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Election Watch
Singapore Calls November 3 Election
(Reuters)

24 October 2001 by John O'Callaghan
Singapore's government called an early general election for November 3, just six days after unveiling a stimulus package to tackle the city state's worst recession in more than 30 years.
Thursday October 18,

Recession-hit Singapore calls Nov 3 election

By John O'Callaghan

SINGAPORE, Oct 18 - Singapore's government called an early general election for November 3 on Thursday, just six days after unveiling a stimulus package to tackle the city state's worst recession in more than 30 years.

The ruling People's Action Party (PAP), which has kept a hammerlock on parliament since independence in 1965, had been widely expected to go to the polls before the August 2002 deadline.

"The returning officer has declared that Saturday, 3 November, 2001, is polling day. Polling day is a public holiday," the government said in a statement.

Parliament was dissolved earlier on Thursday. Nomination of candidates will take place on October 25, allowing the traditionally brisk nine days of campaigning to begin.

Despite the economic malaise -- brought on by slumping demand for electronics and the ill health of key trading partners -- the PAP is unlikely to lose more than a handful of seats.

"They have just released their off-budget measures to help Singaporeans," said National University of Singapore political science professor Lee Lai To.

"The economy is not doing well and there will be all sorts of economic problems ahead, so this is probably the opportune time for the party in power to have a general election."

Singapore's economy grew a blazing 9.9 percent in 2000 but sank into recession in the second quarter. The government expects a three percent contraction in gross domestic product this year and sees weakness persisting well into the first half of 2002.

OPPOSITION FACES UPHILL BATTLE

Opposition parties complain the system is stacked against them but have long had problems mounting a credible challenge to a government that has delivered phenomenal improvements to Singapore's standard of living over the past 36 years.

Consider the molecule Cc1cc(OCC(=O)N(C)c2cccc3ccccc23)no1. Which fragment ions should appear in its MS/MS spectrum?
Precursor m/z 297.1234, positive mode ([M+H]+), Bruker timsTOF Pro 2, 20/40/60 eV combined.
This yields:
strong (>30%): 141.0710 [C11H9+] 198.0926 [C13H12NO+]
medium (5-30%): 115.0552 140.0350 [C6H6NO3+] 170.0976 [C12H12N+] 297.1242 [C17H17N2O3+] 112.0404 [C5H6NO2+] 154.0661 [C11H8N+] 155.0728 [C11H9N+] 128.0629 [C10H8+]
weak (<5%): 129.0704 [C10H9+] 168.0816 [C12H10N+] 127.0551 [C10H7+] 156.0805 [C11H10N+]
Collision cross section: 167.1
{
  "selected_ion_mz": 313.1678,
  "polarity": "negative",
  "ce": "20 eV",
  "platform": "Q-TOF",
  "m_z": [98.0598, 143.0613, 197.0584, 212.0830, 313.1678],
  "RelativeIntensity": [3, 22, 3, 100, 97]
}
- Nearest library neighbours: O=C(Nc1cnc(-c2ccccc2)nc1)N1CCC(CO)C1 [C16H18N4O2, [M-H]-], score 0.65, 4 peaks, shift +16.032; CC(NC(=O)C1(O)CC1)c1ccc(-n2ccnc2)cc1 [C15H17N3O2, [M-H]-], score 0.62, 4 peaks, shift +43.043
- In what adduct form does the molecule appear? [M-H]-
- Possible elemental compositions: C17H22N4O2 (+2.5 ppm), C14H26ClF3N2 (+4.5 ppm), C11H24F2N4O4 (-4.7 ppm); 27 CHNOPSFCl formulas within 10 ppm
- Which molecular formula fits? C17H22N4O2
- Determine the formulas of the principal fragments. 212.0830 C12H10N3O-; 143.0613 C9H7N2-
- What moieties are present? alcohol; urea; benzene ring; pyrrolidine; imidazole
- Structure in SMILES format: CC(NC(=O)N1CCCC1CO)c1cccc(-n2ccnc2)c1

In the previous two elections, opposition candidates contested fewer than half the seats. But they bristle at the notion that the PAP can hold 81 of 83 elected seats when it won 65 percent of the vote in the last election in 1997.

Deputy Prime Minister Lee Hsien Loong -- also chairman of the central bank and son of Senior Minister Lee Kuan Yew, Singapore's first prime minister -- introduced four new candidates on Thursday and said the PAP would publish its manifesto on Friday.

After unveiling a S$11.3 billion ($6.2 billion) stimulus package last week, the government announced redrawn electoral boundaries on Wednesday. Voter rolls opened last month.

Opposition parties, which often cannot muster resources to contest multi-candidate wards, were angry at the creation of more five- and six-seat group representation constituencies (GRCs).

The Singapore Democratic Party called it "a clear indication of the desperation of the PAP government to deprive the majority of our voters their right to exercise their franchise".

Under the "first past the post" system, the party winning the vote in a GRC takes all of the seats.

PAP MACHINERY HUMMING

Gillian Koh, a research fellow at the Institute of Policy Studies think-tank, noted there were still nine single-seat wards for opposition parties to contest but said they would face tough times with the elimination of three- and four-seat GRCs.

"The PAP has got its machinery going 24 hours a day, seven days a week. The opposition is going to be hard pressed to come up with five good, credible guys in these other GRCs," she said.

"What they need is a good, solid platform on national issues."

The government said more super-wards and the expansion of parliament to 84 seats were needed to account for a rise in the number of voters and changes to where they live.

It also set out new rules for Internet use during the election, allowing photographs of candidates, calls for members and chat rooms but banning opinion polls and appeals for funds.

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